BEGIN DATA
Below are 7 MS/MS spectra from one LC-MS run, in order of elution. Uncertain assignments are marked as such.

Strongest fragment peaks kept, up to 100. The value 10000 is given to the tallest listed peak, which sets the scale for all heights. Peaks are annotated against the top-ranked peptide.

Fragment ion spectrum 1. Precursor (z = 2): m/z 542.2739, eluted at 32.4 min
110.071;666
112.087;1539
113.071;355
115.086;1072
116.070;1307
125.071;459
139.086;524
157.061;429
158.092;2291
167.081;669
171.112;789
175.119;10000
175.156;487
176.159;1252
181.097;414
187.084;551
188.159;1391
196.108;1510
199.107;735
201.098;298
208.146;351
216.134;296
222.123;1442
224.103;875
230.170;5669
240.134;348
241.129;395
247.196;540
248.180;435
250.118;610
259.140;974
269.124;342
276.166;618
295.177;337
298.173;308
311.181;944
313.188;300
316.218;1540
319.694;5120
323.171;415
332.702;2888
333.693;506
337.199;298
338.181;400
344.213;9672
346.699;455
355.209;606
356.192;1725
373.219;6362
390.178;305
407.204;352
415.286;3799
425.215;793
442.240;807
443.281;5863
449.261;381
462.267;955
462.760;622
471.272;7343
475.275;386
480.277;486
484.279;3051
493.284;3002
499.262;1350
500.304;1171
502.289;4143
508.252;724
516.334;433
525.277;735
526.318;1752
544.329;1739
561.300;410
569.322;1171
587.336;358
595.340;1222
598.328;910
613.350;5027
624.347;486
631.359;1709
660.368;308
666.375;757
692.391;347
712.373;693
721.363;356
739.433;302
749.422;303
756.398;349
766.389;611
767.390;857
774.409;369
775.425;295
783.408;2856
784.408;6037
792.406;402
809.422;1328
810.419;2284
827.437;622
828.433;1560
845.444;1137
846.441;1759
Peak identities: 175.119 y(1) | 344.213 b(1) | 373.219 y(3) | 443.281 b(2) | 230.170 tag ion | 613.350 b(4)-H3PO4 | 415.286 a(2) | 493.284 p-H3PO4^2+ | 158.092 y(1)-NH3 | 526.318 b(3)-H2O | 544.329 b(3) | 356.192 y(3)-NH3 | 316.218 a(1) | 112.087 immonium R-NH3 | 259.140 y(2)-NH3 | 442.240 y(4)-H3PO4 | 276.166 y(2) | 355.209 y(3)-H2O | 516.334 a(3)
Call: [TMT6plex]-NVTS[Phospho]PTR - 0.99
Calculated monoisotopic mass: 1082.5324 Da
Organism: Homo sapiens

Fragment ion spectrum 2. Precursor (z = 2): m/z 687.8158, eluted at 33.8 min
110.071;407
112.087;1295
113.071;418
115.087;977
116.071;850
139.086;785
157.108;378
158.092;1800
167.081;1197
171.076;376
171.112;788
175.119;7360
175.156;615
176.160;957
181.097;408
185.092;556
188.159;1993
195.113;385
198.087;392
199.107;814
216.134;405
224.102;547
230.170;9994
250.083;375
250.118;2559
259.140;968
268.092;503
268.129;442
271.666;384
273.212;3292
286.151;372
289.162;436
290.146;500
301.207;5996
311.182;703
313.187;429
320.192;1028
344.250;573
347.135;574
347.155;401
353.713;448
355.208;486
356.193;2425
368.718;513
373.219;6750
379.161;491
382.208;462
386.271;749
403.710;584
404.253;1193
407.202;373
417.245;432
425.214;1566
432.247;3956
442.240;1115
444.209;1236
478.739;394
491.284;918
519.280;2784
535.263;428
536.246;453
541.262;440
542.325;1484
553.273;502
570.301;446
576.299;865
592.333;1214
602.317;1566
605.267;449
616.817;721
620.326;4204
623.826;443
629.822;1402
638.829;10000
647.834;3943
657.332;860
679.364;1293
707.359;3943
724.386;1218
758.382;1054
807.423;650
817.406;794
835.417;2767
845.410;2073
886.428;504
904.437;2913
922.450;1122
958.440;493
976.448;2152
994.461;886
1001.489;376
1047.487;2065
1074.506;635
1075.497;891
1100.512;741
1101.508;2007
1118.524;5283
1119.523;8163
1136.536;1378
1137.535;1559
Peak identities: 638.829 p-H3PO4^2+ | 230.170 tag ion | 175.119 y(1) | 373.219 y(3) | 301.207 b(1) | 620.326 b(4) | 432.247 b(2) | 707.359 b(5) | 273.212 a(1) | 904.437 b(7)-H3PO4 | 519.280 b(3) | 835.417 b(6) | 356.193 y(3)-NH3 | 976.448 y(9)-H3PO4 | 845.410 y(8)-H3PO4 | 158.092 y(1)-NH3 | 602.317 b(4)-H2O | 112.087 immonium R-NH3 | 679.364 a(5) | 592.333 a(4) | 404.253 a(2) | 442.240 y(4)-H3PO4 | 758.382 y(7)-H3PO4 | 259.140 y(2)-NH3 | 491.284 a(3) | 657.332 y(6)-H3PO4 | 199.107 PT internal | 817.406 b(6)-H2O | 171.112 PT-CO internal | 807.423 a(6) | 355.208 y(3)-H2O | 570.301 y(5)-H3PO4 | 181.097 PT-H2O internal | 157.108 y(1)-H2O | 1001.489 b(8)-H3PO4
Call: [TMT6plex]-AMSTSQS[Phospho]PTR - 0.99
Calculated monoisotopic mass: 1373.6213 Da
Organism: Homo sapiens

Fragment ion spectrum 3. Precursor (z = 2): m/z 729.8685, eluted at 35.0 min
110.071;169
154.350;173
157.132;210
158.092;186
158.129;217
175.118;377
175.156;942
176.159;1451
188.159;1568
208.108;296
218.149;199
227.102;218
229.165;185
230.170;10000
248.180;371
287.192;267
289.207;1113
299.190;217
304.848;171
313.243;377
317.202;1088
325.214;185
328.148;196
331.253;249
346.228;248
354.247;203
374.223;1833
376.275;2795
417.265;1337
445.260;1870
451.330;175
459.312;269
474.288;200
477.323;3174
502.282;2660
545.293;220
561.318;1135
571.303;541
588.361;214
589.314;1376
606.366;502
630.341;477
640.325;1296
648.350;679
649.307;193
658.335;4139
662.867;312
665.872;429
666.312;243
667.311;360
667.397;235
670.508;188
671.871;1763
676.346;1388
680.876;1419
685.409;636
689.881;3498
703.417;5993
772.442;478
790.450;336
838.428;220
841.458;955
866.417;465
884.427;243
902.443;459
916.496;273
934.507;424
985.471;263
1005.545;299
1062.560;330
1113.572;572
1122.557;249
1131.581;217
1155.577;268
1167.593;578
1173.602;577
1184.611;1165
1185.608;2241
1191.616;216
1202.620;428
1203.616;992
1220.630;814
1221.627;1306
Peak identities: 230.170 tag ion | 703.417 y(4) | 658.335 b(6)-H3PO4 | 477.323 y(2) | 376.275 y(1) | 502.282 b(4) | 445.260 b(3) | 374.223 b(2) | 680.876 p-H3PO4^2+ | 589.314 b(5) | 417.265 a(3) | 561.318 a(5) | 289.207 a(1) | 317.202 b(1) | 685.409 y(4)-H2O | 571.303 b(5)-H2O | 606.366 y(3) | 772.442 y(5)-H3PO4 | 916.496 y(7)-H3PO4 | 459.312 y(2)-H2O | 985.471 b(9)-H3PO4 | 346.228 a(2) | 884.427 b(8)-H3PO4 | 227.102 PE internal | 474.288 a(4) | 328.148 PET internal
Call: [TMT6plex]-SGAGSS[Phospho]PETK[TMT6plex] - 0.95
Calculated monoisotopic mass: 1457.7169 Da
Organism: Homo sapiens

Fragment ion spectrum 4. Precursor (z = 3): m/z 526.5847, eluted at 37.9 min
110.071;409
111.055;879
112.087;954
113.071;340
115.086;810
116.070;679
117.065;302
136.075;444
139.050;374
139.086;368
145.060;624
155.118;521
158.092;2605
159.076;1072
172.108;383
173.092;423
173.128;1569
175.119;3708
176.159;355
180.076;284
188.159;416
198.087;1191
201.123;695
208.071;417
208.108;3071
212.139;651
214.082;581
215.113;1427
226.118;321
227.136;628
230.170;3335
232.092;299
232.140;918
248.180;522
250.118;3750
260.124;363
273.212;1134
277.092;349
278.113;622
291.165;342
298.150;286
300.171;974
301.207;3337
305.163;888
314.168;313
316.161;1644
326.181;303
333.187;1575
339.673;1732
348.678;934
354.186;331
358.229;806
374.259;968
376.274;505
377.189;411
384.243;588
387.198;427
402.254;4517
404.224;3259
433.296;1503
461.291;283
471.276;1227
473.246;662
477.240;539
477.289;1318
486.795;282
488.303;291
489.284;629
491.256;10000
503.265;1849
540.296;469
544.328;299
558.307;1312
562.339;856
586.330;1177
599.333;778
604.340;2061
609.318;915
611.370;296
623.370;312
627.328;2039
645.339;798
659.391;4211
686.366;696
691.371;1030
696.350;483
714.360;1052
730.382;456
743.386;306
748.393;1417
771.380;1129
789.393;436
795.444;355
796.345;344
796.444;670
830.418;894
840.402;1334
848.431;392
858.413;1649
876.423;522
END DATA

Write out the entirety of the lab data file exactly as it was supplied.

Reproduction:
Below are 7 MS/MS spectra from one LC-MS run, in order of elution. Uncertain assignments are marked as such.

Strongest fragment peaks kept, up to 100. The value 10000 is given to the tallest listed peak, which sets the scale for all heights. Peaks are annotated against the top-ranked peptide.

Fragment ion spectrum 1. Precursor (z = 2): m/z 542.2739, eluted at 32.4 min
110.071;666
112.087;1539
113.071;355
115.086;1072
116.070;1307
125.071;459
139.086;524
157.061;429
158.092;2291
167.081;669
171.112;789
175.119;10000
175.156;487
176.159;1252
181.097;414
187.084;551
188.159;1391
196.108;1510
199.107;735
201.098;298
208.146;351
216.134;296
222.123;1442
224.103;875
230.170;5669
240.134;348
241.129;395
247.196;540
248.180;435
250.118;610
259.140;974
269.124;342
276.166;618
295.177;337
298.173;308
311.181;944
313.188;300
316.218;1540
319.694;5120
323.171;415
332.702;2888
333.693;506
337.199;298
338.181;400
344.213;9672
346.699;455
355.209;606
356.192;1725
373.219;6362
390.178;305
407.204;352
415.286;3799
425.215;793
442.240;807
443.281;5863
449.261;381
462.267;955
462.760;622
471.272;7343
475.275;386
480.277;486
484.279;3051
493.284;3002
499.262;1350
500.304;1171
502.289;4143
508.252;724
516.334;433
525.277;735
526.318;1752
544.329;1739
561.300;410
569.322;1171
587.336;358
595.340;1222
598.328;910
613.350;5027
624.347;486
631.359;1709
660.368;308
666.375;757
692.391;347
712.373;693
721.363;356
739.433;302
749.422;303
756.398;349
766.389;611
767.390;857
774.409;369
775.425;295
783.408;2856
784.408;6037
792.406;402
809.422;1328
810.419;2284
827.437;622
828.433;1560
845.444;1137
846.441;1759
Peak identities: 175.119 y(1) | 344.213 b(1) | 373.219 y(3) | 443.281 b(2) | 230.170 tag ion | 613.350 b(4)-H3PO4 | 415.286 a(2) | 493.284 p-H3PO4^2+ | 158.092 y(1)-NH3 | 526.318 b(3)-H2O | 544.329 b(3) | 356.192 y(3)-NH3 | 316.218 a(1) | 112.087 immonium R-NH3 | 259.140 y(2)-NH3 | 442.240 y(4)-H3PO4 | 276.166 y(2) | 355.209 y(3)-H2O | 516.334 a(3)
Call: [TMT6plex]-NVTS[Phospho]PTR - 0.99
Calculated monoisotopic mass: 1082.5324 Da
Organism: Homo sapiens

Fragment ion spectrum 2. Precursor (z = 2): m/z 687.8158, eluted at 33.8 min
110.071;407
112.087;1295
113.071;418
115.087;977
116.071;850
139.086;785
157.108;378
158.092;1800
167.081;1197
171.076;376
171.112;788
175.119;7360
175.156;615
176.160;957
181.097;408
185.092;556
188.159;1993
195.113;385
198.087;392
199.107;814
216.134;405
224.102;547
230.170;9994
250.083;375
250.118;2559
259.140;968
268.092;503
268.129;442
271.666;384
273.212;3292
286.151;372
289.162;436
290.146;500
301.207;5996
311.182;703
313.187;429
320.192;1028
344.250;573
347.135;574
347.155;401
353.713;448
355.208;486
356.193;2425
368.718;513
373.219;6750
379.161;491
382.208;462
386.271;749
403.710;584
404.253;1193
407.202;373
417.245;432
425.214;1566
432.247;3956
442.240;1115
444.209;1236
478.739;394
491.284;918
519.280;2784
535.263;428
536.246;453
541.262;440
542.325;1484
553.273;502
570.301;446
576.299;865
592.333;1214
602.317;1566
605.267;449
616.817;721
620.326;4204
623.826;443
629.822;1402
638.829;10000
647.834;3943
657.332;860
679.364;1293
707.359;3943
724.386;1218
758.382;1054
807.423;650
817.406;794
835.417;2767
845.410;2073
886.428;504
904.437;2913
922.450;1122
958.440;493
976.448;2152
994.461;886
1001.489;376
1047.487;2065
1074.506;635
1075.497;891
1100.512;741
1101.508;2007
1118.524;5283
1119.523;8163
1136.536;1378
1137.535;1559
Peak identities: 638.829 p-H3PO4^2+ | 230.170 tag ion | 175.119 y(1) | 373.219 y(3) | 301.207 b(1) | 620.326 b(4) | 432.247 b(2) | 707.359 b(5) | 273.212 a(1) | 904.437 b(7)-H3PO4 | 519.280 b(3) | 835.417 b(6) | 356.193 y(3)-NH3 | 976.448 y(9)-H3PO4 | 845.410 y(8)-H3PO4 | 158.092 y(1)-NH3 | 602.317 b(4)-H2O | 112.087 immonium R-NH3 | 679.364 a(5) | 592.333 a(4) | 404.253 a(2) | 442.240 y(4)-H3PO4 | 758.382 y(7)-H3PO4 | 259.140 y(2)-NH3 | 491.284 a(3) | 657.332 y(6)-H3PO4 | 199.107 PT internal | 817.406 b(6)-H2O | 171.112 PT-CO internal | 807.423 a(6) | 355.208 y(3)-H2O | 570.301 y(5)-H3PO4 | 181.097 PT-H2O internal | 157.108 y(1)-H2O | 1001.489 b(8)-H3PO4
Call: [TMT6plex]-AMSTSQS[Phospho]PTR - 0.99
Calculated monoisotopic mass: 1373.6213 Da
Organism: Homo sapiens

Fragment ion spectrum 3. Precursor (z = 2): m/z 729.8685, eluted at 35.0 min
110.071;169
154.350;173
157.132;210
158.092;186
158.129;217
175.118;377
175.156;942
176.159;1451
188.159;1568
208.108;296
218.149;199
227.102;218
229.165;185
230.170;10000
248.180;371
287.192;267
289.207;1113
299.190;217
304.848;171
313.243;377
317.202;1088
325.214;185
328.148;196
331.253;249
346.228;248
354.247;203
374.223;1833
376.275;2795
417.265;1337
445.260;1870
451.330;175
459.312;269
474.288;200
477.323;3174
502.282;2660
545.293;220
561.318;1135
571.303;541
588.361;214
589.314;1376
606.366;502
630.341;477
640.325;1296
648.350;679
649.307;193
658.335;4139
662.867;312
665.872;429
666.312;243
667.311;360
667.397;235
670.508;188
671.871;1763
676.346;1388
680.876;1419
685.409;636
689.881;3498
703.417;5993
772.442;478
790.450;336
838.428;220
841.458;955
866.417;465
884.427;243
902.443;459
916.496;273
934.507;424
985.471;263
1005.545;299
1062.560;330
1113.572;572
1122.557;249
1131.581;217
1155.577;268
1167.593;578
1173.602;577
1184.611;1165
1185.608;2241
1191.616;216
1202.620;428
1203.616;992
1220.630;814
1221.627;1306
Peak identities: 230.170 tag ion | 703.417 y(4) | 658.335 b(6)-H3PO4 | 477.323 y(2) | 376.275 y(1) | 502.282 b(4) | 445.260 b(3) | 374.223 b(2) | 680.876 p-H3PO4^2+ | 589.314 b(5) | 417.265 a(3) | 561.318 a(5) | 289.207 a(1) | 317.202 b(1) | 685.409 y(4)-H2O | 571.303 b(5)-H2O | 606.366 y(3) | 772.442 y(5)-H3PO4 | 916.496 y(7)-H3PO4 | 459.312 y(2)-H2O | 985.471 b(9)-H3PO4 | 346.228 a(2) | 884.427 b(8)-H3PO4 | 227.102 PE internal | 474.288 a(4) | 328.148 PET internal
Call: [TMT6plex]-SGAGSS[Phospho]PETK[TMT6plex] - 0.95
Calculated monoisotopic mass: 1457.7169 Da
Organism: Homo sapiens

Fragment ion spectrum 4. Precursor (z = 3): m/z 526.5847, eluted at 37.9 min
110.071;409
111.055;879
112.087;954
113.071;340
115.086;810
116.070;679
117.065;302
136.075;444
139.050;374
139.086;368
145.060;624
155.118;521
158.092;2605
159.076;1072
172.108;383
173.092;423
173.128;1569
175.119;3708
176.159;355
180.076;284
188.159;416
198.087;1191
201.123;695
208.071;417
208.108;3071
212.139;651
214.082;581
215.113;1427
226.118;321
227.136;628
230.170;3335
232.092;299
232.140;918
248.180;522
250.118;3750
260.124;363
273.212;1134
277.092;349
278.113;622
291.165;342
298.150;286
300.171;974
301.207;3337
305.163;888
314.168;313
316.161;1644
326.181;303
333.187;1575
339.673;1732
348.678;934
354.186;331
358.229;806
374.259;968
376.274;505
377.189;411
384.243;588
387.198;427
402.254;4517
404.224;3259
433.296;1503
461.291;283
471.276;1227
473.246;662
477.240;539
477.289;1318
486.795;282
488.303;291
489.284;629
491.256;10000
503.265;1849
540.296;469
544.328;299
558.307;1312
562.339;856
586.330;1177
599.333;778
604.340;2061
609.318;915
611.370;296
623.370;312
627.328;2039
645.339;798
659.391;4211
686.366;696
691.371;1030
696.350;483
714.360;1052
730.382;456
743.386;306
748.393;1417
771.380;1129
789.393;436
795.444;355
796.345;344
796.444;670
830.418;894
840.402;1334
848.431;392
858.413;1649
876.423;522